Rain and Snow Heading Toward Boise, Will It Impact Your Thanksgiving Travel?
When you got in your vehicle this morning, did you have to do a double-take to see if your eyes were deceiving you? They weren't. It was really 29º.
If you have a remote start on your vehicle or sprung for heated seats when you bought your last car, we know they got a workout this morning. We know as soon as it gets this cold, you start wondering how far behind those frigid temperatures the snow is, and now we're getting a clearer picture.
According to several forecast models, there's a cold front moving into Boise on Tuesday that will not only make things breezy but wet as well. Kody Wilson of Treasure Valley Weather HQ, our trusted source for everything weather, notes that depending on what time the front arrives we could see wet snow or a mix of rain and snow down in the valley.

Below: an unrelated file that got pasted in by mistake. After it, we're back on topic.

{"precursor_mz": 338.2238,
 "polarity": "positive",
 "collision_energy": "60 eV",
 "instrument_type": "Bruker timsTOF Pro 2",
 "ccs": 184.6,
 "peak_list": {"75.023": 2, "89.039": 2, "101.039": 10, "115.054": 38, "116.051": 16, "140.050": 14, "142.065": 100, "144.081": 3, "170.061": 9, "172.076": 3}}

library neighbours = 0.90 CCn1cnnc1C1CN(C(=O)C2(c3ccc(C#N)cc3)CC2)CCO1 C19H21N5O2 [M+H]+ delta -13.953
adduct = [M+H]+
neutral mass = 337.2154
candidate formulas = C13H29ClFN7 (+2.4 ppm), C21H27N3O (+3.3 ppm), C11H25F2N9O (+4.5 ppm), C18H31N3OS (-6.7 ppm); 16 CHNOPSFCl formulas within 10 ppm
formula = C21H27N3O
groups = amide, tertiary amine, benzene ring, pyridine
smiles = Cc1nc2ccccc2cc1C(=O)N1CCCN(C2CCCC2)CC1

The forecast for Boise that The Weather Channel feeds iPhone users says that precipitation could start as early as 8 a.m., while the National Weather Service predicts it closer to 11 a.m.
No matter what time it arrives, Kody, The Weather Channel and National Weather Service all agree that there will be little to no accumulation. After the front moves through, there's no significant precipitation in the forecast for the rest of the holiday weekend. The roads should be dry for travel or participating in one of the Thanksgiving runs scheduled in Boise, Nampa and Caldwell. Lows will still be in the upper-20s to lower-30s, so make sure you have an ice scraper if you're parking outside.
As for Thanksgiving itself? The forecast is calling for partly sunny skies and a high of 48º.
Boise itself rarely experiences extreme winter weather on Thanksgiving Day. According to National Weather Service Records, we haven't received measurable snowfall on Thanksgiving Day in the last 10 years. The last time there was snow on the ground on Thanksgiving was in 2015. That year, we got 2" of snow the day before Turkey Day.
After Monday, we'll be past due for our first measurable snowfall of the year. Typically that happens on November 22. The earliest first snow we've had in a season is October 10 (2008) and the latest was January 9 (1918.)